This photo shows a B-29 filled to near capacity. By counting the 500lb bombs, we arrived at a total of 16,000lb.

enter image description here

Image source - B29 Wikipedia page

This looks mostly empty. It looks as if you could fit 2-3 times as many bombs.

Why is the bomb bay so oversized?

(I tried finding a similar angle of a loaded B-52, but couldn't.)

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    $\begingroup$ It wishes it were a Lancaster :-) $\endgroup$ Commented Feb 20 at 3:04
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    $\begingroup$ You're not counting the space between the open bomb bay doors as part of the bomb bay volume, are you? $\endgroup$
    – kwc
    Commented Feb 20 at 3:56
  • $\begingroup$ @kwc of course I'm not $\endgroup$ Commented Feb 20 at 5:58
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    $\begingroup$ Lemme guess, been watching Masters of the air? So good. $\endgroup$
    – dustbuster
    Commented Feb 20 at 16:14
  • $\begingroup$ Bigger doors allow for dropping bulky items, eg food and medical supplies, if the need arose to repurpose B-52s in desperate times. $\endgroup$
    – Bohemian
    Commented Feb 22 at 1:22

4 Answers 4


In addition to ROIMaison's excellent, referenced answer, here's a simple, practical, common sense reason:

While there is a lot of empty space around the bombs themselves, the plane can only carry a maximum amount of bomb weight. If all that empty space were filled with bombs, racks, and all the other mechanisms to load and drop them, the B-29 would have never gotten off the ground.

If that space had been enclosed with extra sheet metal to make it precisely match the amount of space the 20,000lbs of bombs needed, it would have taken extra metal, which was in short supply in war-time, would have taken extra time to construct, and would have added to the gross empty weight of the aircraft, reducing the bomb carrying capacity.

There is simply no reason to make the bomb bay "hug" the actual space that's needed for all the bombing mechanisms. The fuselage was the size it was to accommodate everything else the plane needed to do, and leaving empty space just simply isn't an issue.

An additional up side, it probably made it much easier for maintenance crews to get into the bay to check and maintain the bomb racks. This gave them some working room instead of them having to cram themselves into a Goldilocks-like "just the right size" space.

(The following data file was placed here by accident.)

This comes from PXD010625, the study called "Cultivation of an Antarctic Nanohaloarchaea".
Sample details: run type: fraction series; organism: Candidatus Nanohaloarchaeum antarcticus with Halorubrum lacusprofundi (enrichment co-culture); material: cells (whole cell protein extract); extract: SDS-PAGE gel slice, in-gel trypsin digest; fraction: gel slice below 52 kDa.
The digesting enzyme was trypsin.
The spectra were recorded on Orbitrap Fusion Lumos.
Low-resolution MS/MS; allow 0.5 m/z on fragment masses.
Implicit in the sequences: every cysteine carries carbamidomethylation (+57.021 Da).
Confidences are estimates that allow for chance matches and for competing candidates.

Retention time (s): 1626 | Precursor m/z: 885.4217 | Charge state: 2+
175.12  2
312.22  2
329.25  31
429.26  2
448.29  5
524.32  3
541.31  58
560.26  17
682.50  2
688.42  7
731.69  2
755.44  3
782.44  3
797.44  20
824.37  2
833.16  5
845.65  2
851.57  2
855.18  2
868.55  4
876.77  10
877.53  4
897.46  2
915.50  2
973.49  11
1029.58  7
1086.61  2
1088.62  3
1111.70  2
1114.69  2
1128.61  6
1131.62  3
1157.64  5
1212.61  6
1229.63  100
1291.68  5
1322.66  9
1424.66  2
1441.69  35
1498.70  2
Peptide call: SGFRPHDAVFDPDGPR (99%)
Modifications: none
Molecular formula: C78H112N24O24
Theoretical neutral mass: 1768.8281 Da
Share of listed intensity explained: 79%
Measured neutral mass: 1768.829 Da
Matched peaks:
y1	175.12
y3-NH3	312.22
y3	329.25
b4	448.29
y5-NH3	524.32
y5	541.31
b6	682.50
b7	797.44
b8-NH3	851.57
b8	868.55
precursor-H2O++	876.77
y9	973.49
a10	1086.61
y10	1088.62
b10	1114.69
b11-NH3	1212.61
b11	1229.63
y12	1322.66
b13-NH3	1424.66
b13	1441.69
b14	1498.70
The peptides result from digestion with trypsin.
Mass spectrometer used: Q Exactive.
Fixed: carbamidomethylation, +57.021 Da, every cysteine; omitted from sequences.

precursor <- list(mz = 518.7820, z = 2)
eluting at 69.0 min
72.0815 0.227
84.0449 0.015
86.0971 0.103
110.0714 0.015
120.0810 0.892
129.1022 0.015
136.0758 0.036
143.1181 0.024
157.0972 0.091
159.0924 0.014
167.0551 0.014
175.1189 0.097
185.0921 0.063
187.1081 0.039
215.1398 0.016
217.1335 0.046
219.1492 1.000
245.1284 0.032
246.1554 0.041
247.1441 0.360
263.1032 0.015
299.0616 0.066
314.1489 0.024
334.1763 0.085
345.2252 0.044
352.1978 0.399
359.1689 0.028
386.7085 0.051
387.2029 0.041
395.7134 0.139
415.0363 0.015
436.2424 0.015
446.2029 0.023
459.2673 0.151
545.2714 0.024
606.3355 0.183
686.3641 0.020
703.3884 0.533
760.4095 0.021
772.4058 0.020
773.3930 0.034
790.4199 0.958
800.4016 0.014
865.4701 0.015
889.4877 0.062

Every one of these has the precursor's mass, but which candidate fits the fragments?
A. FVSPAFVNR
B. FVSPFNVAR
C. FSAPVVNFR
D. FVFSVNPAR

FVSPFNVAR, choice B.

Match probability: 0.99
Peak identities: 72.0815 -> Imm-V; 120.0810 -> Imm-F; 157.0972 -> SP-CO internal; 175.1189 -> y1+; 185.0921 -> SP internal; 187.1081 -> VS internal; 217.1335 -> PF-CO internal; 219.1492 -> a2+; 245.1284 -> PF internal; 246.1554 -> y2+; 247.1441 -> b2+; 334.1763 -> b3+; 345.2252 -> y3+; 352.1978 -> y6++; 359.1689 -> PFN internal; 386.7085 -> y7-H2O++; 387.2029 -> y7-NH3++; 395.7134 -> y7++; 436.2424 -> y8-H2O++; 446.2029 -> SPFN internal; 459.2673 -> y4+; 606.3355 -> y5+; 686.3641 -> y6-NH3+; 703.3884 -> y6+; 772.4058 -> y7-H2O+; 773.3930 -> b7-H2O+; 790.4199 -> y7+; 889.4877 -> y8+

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    $\begingroup$ In addition to the above, in designing the bomb bay they may have made less dense or more awkward shaped payloads in mind. The en.wikipedia.org/wiki/Grand_Slam_(bomb) did not properly fit in the Lancaster bomb bay, and anti personnel/incendiary weapons are probably less dense/harder to pack. $\endgroup$ Commented Feb 19 at 12:32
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    $\begingroup$ Sure is nice to have somewhere to put your other foot when you're working backwards upside down. And as an almost direct scale-up of the B17, it doesn't need to be any smaller, and with the circular cross section air frame, it doesn't need inner struts either. Began design in 1938; still had to be modified in Project Silverplate to carry nukes. It was already still too small. $\endgroup$
    – Mazura
    Commented Feb 19 at 19:40
  • $\begingroup$ @Mazura pretty sure they didn't have to expand the bomb bay to fit the nukes $\endgroup$ Commented Feb 20 at 1:21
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    $\begingroup$ Well, sort of. For the envisioned Thin Man gun-type Plutonium bomb, they needed to create a single continuous bomb bay to fit the quite long bomb. In the end, the Thin Man design was a dead end, and the Fat Man didn't need the long bomb bay. However, the Silverplate program did expand the B-29 bomb bays: See en.wikipedia.org/wiki/Silverplate $\endgroup$